Prisms and Antiprisms

by Pieter Huybers, Delft Univ of Technology, Delft, Netherlands,
Gerrit van der Ende, Delft Univ of Technology, Delft, Netherlands,

Document Type: Proceeding Paper

Part of: Spatial, Lattice and Tension Structures


Prisms form a group of mathematical figures, that have found widespread application in many disciplines, but especially in architecture and in building structures. They have two identical parallel polygonal faces that are kept apart by a closed ring of squares or of triangles. The two polygons and the square or triangular faces of the mantle enclose a portion of space, that is completely surrounded by regular polygons. They have therefore very much in common with the Platonic and Archimedean - often called 'uniform' - polyhedra. Both groups form endless rows as the parallel polygons can have any number of sides. They were first mentioned and shown in sketch by Kepler in the 16th century [Ref. 1]. The present paper deals in detail with these figures and their duals, as well as with similar solids, having polygrams (or star-shaped) parallel faces. Attention will be paid to practical applications in architecture or in engineering of some representants.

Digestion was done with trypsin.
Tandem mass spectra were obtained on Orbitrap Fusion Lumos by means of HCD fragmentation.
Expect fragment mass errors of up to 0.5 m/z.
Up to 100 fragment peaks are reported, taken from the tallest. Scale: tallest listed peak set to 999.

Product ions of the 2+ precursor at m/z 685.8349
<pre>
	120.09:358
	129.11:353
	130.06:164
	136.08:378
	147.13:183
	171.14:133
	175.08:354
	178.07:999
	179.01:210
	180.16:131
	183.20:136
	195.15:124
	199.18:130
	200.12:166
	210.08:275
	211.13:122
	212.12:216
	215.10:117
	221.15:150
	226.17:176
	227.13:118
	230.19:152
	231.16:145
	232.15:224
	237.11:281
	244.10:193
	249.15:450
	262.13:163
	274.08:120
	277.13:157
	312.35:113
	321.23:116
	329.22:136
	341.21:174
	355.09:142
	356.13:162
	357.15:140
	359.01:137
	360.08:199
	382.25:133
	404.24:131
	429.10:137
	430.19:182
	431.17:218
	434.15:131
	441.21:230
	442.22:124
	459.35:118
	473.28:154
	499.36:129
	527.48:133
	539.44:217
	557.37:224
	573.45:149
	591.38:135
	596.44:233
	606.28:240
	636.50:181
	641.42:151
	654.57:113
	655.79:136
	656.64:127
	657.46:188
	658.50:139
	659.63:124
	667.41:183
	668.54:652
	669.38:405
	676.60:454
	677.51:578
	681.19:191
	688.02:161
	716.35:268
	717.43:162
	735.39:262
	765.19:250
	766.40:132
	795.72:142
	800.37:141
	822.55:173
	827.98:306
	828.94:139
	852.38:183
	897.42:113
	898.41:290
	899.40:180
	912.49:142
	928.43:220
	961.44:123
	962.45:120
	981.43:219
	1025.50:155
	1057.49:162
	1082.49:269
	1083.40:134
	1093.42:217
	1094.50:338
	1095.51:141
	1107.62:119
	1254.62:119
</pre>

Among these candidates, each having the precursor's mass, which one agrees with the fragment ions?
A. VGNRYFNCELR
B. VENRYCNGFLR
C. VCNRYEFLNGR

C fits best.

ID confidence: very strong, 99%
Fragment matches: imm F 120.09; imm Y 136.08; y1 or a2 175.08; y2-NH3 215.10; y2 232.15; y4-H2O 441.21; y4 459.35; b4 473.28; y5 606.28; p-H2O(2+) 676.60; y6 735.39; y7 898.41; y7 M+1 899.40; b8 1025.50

Subject Headings: Building design | Structural design | Prism | Architecture | Geometrics | Architectural engineering | Structural engineering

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